Numlock News: June 8, 2018

Subway Riders

New York City leaders reportedly came to a deal that would subsidize the cost of a half-price MetroCard so that low-income families have access to our decrepit and broken subway system. The city will pony up $106 million to fund the first six months of a program that would make the shamefully maintained, foul-smelling infrastructure boondoggle available to all New Yorkers, regardless of wealth. It's projected that 40 percent of those eligible would sign up to access the shambolic rail system in the first year. 
J. David Goodman, The New York Times

Money Spent On Getting Hair

People generally do not enjoy going bald, and are willing to spend a bunch of money to reverse that process. Still, it's pretty weird that while annually about $3.6 billion is spent on the hair growth business, all of that is spent on products that do not in fact regenerate hair that has been lost. 
Amos Barshad, The New Yorker

Price Per Live Foal Generated

This weekend Justify, a horse, will run around a track and set the effective cost for his genetic contribution indefinitely. If he wins at the Belmont Stakes, he wins the Triple Crown. His owners will make a bunch of money, and Justify guarantees an epically hedonistic retirement. A purported $60 million breeding rights deal in the works would have a bonus of $25 million with a win. American Pharoah won the Triple Crown in 2015, and commands about $200,000 every time he sires a healthy foal. In the U.S. alone, that happens an average of 150 times per year. 
Melissa Hoppert and Matthew Goldstein, The New York Times


Pitchers are bad at hitting baseballs. They always have been, with few exceptions they always will be, and they've also been getting worse at it decade after decade. In the 1,900 combined plate appearances so far this year, pitchers got on base only 14.6 percent of the time, 16.9 percentage points below the NL league average. It's depressing to watch! The designated hitter debate has been going on for generations now, but this is getting ridiculous.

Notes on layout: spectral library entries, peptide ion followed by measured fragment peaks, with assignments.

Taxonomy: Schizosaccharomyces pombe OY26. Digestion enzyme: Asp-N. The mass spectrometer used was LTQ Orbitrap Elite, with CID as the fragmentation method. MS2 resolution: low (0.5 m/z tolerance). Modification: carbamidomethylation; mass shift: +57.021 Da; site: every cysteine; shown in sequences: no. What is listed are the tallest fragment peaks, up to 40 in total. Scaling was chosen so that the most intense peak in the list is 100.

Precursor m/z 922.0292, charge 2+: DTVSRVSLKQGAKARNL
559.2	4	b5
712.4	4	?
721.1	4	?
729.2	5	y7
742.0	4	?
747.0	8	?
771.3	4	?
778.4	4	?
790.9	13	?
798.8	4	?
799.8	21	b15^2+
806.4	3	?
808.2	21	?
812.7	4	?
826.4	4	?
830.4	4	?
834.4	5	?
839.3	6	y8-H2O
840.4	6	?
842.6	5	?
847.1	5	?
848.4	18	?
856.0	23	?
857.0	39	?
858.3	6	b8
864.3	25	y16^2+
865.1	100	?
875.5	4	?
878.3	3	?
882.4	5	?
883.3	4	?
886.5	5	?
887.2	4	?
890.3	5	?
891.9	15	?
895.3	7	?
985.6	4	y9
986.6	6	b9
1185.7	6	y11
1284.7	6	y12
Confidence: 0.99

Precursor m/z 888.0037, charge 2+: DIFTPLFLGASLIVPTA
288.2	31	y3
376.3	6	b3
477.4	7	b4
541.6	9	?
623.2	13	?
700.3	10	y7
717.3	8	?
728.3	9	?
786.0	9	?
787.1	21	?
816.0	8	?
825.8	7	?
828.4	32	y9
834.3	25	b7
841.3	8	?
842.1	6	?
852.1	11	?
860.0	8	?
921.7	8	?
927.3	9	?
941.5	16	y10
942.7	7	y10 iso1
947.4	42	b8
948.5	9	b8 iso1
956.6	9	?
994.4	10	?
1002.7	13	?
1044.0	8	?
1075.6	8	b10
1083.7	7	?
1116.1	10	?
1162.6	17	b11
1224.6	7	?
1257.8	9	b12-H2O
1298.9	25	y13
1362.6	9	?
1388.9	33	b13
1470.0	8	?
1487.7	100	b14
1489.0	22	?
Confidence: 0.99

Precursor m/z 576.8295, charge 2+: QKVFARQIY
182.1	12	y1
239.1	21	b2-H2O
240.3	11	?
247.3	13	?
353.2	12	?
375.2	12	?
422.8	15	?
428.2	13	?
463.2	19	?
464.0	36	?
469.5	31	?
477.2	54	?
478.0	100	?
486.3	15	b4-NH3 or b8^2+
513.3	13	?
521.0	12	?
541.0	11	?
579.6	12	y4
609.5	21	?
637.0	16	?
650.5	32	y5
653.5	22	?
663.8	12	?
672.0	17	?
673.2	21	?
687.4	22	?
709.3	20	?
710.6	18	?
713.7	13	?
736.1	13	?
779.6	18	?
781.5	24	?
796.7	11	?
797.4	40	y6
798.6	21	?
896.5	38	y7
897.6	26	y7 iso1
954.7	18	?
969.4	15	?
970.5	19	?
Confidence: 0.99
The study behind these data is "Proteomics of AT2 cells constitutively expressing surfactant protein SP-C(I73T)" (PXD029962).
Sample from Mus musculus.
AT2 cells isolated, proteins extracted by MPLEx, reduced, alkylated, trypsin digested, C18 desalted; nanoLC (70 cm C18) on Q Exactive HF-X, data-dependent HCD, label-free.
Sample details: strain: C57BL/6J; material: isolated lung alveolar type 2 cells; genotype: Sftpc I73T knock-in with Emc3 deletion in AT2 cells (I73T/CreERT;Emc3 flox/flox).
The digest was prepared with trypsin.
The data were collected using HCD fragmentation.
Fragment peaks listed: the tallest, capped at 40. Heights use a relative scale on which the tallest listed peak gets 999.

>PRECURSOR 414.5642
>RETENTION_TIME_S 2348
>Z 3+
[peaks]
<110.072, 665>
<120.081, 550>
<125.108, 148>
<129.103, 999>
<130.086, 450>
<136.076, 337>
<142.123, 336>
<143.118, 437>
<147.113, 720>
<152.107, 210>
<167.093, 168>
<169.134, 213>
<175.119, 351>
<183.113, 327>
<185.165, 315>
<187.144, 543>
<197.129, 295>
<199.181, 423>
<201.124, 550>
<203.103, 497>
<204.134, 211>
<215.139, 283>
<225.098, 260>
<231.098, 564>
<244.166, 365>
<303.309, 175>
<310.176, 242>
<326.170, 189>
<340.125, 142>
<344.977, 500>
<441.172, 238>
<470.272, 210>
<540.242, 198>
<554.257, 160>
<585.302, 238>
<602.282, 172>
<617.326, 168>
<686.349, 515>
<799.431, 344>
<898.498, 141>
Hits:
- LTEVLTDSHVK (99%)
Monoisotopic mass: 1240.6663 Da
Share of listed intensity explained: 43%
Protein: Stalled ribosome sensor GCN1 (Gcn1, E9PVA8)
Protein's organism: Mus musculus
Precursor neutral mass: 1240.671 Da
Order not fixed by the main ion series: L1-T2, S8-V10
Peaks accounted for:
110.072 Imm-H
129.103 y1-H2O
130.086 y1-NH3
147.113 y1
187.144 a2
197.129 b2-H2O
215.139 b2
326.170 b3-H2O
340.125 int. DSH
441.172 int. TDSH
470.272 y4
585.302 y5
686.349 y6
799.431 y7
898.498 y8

Ben Lindbergh, The Ringer 

Gig Economy Workers

For the first time since 2005, the Labor Department released a study looking at the chunk of the workforce who are independent contractors, on-call workers or employees of third-party contractors, a group generally referred to as the "gig economy." Somewhat surprisingly given the growth of ride share and freelance labor apps,10.1 percent of U.S. employees in May 2017 were in this group, down from 10.7 percent in 2005. The study didn't look at people for whom their alternative job is a side hustle in addition to a main position, which could potentially obscure the number. 
Katia Dmitrieva, Bloomberg

Facebook Users

A software bug from Facebook made the private posts of as many as14 million users public over the course of 10 days in May. This is just latest in a line of privacy scandals for the social network, and if it goes the same way as the rest of them, by next week we'll learn the bug has affected eleventy billion users and has actually been live for the past six hundred years. Anyway, if you've been shady on Facebook lately, now is the time to worry.
Kurt Wagner, Recode

EU Member States

Of the 28 member states in the European Union, 6 countries do not allow same-sex marriage. The European Union's Court of Justice ruled Tuesday that those E.U. members still have to grant residency to the same-sex partners of E.U. citizens. The case stemmed from a Romanian man married to an American, as Romania would not grant their citizen's spouse a residency permit because they do not recognize same-sex marriages. Still, being in the E.U. means abiding by the freedom of movement policy.
Alex Cooper, Slate